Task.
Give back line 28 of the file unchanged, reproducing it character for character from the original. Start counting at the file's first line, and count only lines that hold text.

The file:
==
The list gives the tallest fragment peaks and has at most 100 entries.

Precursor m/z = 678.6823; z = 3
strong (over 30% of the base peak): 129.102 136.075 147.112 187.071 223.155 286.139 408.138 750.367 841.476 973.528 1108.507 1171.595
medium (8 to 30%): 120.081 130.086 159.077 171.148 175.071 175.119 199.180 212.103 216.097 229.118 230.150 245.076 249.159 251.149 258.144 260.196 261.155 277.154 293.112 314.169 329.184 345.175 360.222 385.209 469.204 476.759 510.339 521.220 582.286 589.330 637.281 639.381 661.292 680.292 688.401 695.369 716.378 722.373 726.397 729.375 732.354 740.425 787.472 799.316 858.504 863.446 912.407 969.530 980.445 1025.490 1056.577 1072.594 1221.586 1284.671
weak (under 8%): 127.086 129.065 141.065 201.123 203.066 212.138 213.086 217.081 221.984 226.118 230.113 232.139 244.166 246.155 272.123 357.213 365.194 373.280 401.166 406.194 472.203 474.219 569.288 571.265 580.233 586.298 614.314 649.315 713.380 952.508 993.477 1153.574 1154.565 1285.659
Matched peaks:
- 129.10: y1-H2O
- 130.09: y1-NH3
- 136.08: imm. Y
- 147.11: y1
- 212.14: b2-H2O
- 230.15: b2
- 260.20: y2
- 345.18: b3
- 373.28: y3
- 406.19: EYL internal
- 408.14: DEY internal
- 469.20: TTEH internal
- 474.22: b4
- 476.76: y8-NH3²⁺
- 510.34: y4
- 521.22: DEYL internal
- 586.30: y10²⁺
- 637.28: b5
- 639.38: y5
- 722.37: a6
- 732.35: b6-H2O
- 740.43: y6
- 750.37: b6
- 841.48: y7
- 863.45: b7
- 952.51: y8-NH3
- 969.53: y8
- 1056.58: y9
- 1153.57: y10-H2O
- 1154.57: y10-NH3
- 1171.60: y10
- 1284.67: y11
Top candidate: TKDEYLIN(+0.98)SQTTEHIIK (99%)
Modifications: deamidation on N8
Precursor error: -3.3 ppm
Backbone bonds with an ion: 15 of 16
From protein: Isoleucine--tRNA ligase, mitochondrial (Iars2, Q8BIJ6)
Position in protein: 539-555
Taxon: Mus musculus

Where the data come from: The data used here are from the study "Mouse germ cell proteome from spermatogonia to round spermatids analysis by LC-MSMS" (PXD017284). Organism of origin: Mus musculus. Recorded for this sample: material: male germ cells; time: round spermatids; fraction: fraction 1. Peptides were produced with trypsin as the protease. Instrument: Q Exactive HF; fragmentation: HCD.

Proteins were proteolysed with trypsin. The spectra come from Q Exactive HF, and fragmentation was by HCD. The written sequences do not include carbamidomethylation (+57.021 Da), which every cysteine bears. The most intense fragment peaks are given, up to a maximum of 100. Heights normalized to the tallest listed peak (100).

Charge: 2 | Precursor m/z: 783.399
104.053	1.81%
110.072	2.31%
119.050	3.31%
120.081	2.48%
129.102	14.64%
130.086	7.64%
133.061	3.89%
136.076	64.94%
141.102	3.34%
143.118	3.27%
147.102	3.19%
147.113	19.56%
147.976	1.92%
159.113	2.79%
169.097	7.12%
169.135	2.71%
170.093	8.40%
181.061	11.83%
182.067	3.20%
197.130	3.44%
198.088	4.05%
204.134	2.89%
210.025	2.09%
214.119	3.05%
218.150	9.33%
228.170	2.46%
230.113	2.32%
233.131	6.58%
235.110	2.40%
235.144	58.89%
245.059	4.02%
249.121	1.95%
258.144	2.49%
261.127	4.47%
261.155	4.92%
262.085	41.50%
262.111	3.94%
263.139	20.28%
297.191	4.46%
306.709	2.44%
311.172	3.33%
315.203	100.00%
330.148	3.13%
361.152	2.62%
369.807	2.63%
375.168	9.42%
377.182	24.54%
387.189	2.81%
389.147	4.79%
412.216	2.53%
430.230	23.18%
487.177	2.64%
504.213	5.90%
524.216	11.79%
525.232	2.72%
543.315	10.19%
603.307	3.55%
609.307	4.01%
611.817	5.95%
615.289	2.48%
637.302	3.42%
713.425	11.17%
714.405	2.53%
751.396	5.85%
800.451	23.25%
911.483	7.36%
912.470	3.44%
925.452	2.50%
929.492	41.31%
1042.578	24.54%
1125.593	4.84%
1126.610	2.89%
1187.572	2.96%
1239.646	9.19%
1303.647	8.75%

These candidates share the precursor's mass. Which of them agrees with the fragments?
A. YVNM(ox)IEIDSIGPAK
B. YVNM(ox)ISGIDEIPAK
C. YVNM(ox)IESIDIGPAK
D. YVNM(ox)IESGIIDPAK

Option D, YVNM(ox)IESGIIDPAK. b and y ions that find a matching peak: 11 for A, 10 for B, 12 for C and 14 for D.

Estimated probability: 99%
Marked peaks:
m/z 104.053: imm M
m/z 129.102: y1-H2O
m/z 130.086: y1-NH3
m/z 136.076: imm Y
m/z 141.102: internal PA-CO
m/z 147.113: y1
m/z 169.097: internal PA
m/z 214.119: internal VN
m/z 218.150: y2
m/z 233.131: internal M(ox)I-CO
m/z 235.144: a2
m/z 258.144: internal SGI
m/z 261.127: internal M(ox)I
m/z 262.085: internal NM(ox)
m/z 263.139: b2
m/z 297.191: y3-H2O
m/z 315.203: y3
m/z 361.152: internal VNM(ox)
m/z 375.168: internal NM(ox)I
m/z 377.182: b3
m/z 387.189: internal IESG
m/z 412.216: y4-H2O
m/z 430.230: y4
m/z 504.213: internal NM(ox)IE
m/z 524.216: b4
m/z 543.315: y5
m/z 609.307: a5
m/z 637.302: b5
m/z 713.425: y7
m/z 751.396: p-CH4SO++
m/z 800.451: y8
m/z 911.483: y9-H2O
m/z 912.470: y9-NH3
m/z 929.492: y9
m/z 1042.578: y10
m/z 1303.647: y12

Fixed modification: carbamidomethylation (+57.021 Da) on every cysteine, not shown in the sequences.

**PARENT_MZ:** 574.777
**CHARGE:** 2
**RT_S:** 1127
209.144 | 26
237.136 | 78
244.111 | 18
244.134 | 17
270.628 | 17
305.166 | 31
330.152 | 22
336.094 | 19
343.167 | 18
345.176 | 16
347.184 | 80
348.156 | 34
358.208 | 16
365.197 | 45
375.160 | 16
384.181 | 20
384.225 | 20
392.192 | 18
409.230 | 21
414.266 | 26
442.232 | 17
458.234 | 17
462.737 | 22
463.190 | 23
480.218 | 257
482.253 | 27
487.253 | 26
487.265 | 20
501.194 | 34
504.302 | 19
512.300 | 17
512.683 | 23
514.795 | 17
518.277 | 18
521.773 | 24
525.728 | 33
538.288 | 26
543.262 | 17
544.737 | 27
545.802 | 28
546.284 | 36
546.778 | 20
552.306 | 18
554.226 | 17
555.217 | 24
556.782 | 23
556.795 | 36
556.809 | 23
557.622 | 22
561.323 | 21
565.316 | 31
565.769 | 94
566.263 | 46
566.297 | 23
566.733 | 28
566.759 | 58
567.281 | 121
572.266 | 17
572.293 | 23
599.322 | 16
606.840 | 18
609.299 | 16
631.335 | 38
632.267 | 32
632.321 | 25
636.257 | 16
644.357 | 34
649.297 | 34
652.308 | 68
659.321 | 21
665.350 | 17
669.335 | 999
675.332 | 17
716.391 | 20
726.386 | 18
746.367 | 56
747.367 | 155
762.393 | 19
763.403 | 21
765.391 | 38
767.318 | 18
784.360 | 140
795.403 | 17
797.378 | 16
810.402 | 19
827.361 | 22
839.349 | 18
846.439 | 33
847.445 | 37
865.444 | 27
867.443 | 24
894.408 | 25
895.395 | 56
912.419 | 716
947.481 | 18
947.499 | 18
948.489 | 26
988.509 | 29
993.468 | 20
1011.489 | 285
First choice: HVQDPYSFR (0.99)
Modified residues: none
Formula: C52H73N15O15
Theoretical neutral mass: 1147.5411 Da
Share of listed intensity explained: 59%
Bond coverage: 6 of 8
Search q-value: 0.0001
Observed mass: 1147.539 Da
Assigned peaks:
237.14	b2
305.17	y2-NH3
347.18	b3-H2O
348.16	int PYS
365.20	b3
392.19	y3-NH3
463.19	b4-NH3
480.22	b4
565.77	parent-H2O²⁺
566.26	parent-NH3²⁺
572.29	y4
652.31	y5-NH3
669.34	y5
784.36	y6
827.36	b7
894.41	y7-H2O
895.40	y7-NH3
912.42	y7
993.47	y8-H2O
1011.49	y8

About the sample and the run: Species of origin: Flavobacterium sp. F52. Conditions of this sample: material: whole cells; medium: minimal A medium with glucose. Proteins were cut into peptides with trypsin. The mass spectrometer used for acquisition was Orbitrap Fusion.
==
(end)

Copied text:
- 740.43: y6